In most parts of Ontario, the crisp autumn air has arrived—and colourful leaves aren’t the only things that come with it. As mother nature transitions to fall, it’s time for employers to address some returning hazards that may not have been top of mind throughout the summer.
Respiratory virus season is coming
“I think we’re all much more knowledgeable about how to manage the spread of respiratory illnesses post-COVID,” says Toni Volpato, Specialized Consultant (Occupational Hygiene) with WSPS, as she reminds us that this time of year brings more cold and flu viruses. “It’s a good time to remind your employees to get back to the basics when it comes to preventing the spread of these viruses—things like proper handwashing, not touching our faces, and staying home when we’re sick,” says Toni. “It’s also a good time to remind people to follow public health recommendations,” she says. Kristin Onorato, Health and Safety Specialty Lead with WSPS points out that it’s the employer’s responsibility to establish the workplace culture around illness. “Employers need to encourage workers to stay home when they are sick. They need to make sure that no one feels obligated to come to work if they aren’t feeling well,” she says.
9 tips to keep your workers safe
In addition to dealing with respiratory viruses, autumn is when employers need to turn their attention to indoor air quality, temperature control, and lighting. As the days become shorter, another thing to consider is the psychological effect increased darkness may have on employees.
Here are 9 recommendations from Toni and Kristin to help create safer workplaces as we move into fall.
- Provide proper backup when employees are sick. Provide your employees with the support and resources they need to take a sick day. Ensure that plans are in place to cover day-to-day responsibilities, so that employees know it’s okay to stay home.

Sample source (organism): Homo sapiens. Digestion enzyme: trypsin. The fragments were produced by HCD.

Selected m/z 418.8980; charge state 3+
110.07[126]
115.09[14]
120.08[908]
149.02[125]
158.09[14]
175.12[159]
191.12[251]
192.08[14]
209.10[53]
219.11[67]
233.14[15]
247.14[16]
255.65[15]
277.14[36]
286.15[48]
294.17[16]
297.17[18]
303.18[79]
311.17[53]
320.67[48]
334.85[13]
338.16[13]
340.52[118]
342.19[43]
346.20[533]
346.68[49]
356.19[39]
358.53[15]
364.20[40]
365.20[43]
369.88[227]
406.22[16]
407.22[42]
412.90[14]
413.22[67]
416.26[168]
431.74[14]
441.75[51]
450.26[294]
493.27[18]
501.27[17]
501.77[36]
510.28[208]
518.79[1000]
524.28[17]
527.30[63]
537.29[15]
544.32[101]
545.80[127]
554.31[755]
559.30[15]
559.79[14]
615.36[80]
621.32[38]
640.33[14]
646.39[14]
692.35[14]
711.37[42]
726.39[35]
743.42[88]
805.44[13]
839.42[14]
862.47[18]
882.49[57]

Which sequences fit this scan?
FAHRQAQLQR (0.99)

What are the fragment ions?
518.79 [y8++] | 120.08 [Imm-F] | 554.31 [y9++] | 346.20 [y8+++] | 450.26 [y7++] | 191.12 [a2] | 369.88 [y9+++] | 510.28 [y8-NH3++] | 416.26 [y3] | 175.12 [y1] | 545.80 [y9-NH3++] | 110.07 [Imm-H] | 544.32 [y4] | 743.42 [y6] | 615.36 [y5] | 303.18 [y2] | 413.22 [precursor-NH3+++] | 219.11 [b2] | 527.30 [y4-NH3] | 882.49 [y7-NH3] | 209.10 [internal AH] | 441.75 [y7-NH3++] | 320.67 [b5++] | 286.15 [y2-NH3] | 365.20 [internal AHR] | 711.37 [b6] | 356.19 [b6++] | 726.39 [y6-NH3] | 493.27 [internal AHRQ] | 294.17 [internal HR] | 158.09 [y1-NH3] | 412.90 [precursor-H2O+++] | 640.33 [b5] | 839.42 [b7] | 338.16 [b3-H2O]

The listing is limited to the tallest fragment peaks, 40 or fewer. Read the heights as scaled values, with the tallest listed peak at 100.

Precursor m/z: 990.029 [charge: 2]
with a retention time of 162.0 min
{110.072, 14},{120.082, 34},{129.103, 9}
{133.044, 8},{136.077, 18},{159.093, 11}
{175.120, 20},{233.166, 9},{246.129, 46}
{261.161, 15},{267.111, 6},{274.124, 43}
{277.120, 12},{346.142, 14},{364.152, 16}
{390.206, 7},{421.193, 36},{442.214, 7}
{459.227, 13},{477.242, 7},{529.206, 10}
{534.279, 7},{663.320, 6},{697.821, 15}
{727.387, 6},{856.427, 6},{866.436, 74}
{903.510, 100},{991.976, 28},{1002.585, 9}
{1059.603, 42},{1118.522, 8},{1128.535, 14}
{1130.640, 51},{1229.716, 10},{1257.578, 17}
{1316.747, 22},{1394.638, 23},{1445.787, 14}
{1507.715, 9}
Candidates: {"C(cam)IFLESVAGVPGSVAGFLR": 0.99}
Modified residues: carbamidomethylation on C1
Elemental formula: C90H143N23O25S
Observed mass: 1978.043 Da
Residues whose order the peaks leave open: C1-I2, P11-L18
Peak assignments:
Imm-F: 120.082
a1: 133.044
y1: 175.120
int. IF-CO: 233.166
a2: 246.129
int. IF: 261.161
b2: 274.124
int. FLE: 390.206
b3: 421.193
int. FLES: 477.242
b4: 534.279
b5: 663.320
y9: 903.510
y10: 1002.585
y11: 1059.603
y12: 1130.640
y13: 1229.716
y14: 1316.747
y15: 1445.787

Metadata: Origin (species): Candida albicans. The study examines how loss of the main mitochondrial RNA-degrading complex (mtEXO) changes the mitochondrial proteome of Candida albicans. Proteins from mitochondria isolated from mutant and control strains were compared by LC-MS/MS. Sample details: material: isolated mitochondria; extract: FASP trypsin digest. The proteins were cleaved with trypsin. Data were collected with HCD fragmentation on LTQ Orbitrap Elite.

- Check your HVAC system. It really is key to good indoor air quality. Ensure your HVAC system is operating properly, regular maintenance is being done, and vents or ducts are not blocked (e.g., leaves or nests).
- Maintain a comfortable indoor temperature. Ontario Regulation 851 requires enclosed workplaces to be at least 18 degrees Celsius; however, a best practice is to ensure the comfort of at least 80% of those inside the building. Temperature preferences can vary greatly and can be affected by many factors, such as air and radiant temperature, humidity, air movement, clothing, and a person’s level of activity. Find a range that works best for most people.
- Conduct an indoor air quality (IAQ) assessment. If employees complain about symptoms—such as headaches, congestion, or nose bleeds—that increase while at work, but seem better outside of work, it could be due to a build-up of air contaminants. Completing an IAQ will measure air contaminants and identify controls.
- Take advantage of daytime sunlight. As the days inevitably become shorter, many of us are going to work in the dark and returning home in the dark. Help your staff cope with this seasonal change by encouraging them to get outside for a walk during breaks or lunch while the sun is up.
- Adjust outdoor lighting. With the sun setting earlier, check the lights in parking lots, sidewalks, and other walkways to make sure they turn on early enough to ensure good visibility.
- Talk to employees about the effects of time change. Acknowledge that darker mornings and then the upcoming switch back to Standard Time can affect sleep patterns and lead to fatigue until our bodies adjust. Remind employees to take their time getting to work, rather than rushing while tired.
- Prepare for the first snowfall. Don’t wait until it happens. Check shovels, get salt, and arrange for snow removal services. If you have everything in place now, you’ll be ready when the snow comes.
- Recognize that this time of year may bring more stressors. When kids return to school and extracurricular activities, juggling their schedules with work can be stressful for parents. Give your workers the flexibility they need to maintain a good work-life balance.
How WSPS can help
Connect with a WSPS Occupational Hygienist to complete an Indoor Air Quality (IAQ) Assessment at your workplace.
- Psychological Health and Safety Awareness Training (eCourse, 20 minutes)
- Workplace Mental Health: Raising Awareness (eCourse, 1 hour)
- Workplace Inspections Training (eCourse, 1 hour)
- Indoor Air Quality (eCourse, 1 hour)
The information in this article is accurate as of its publication date.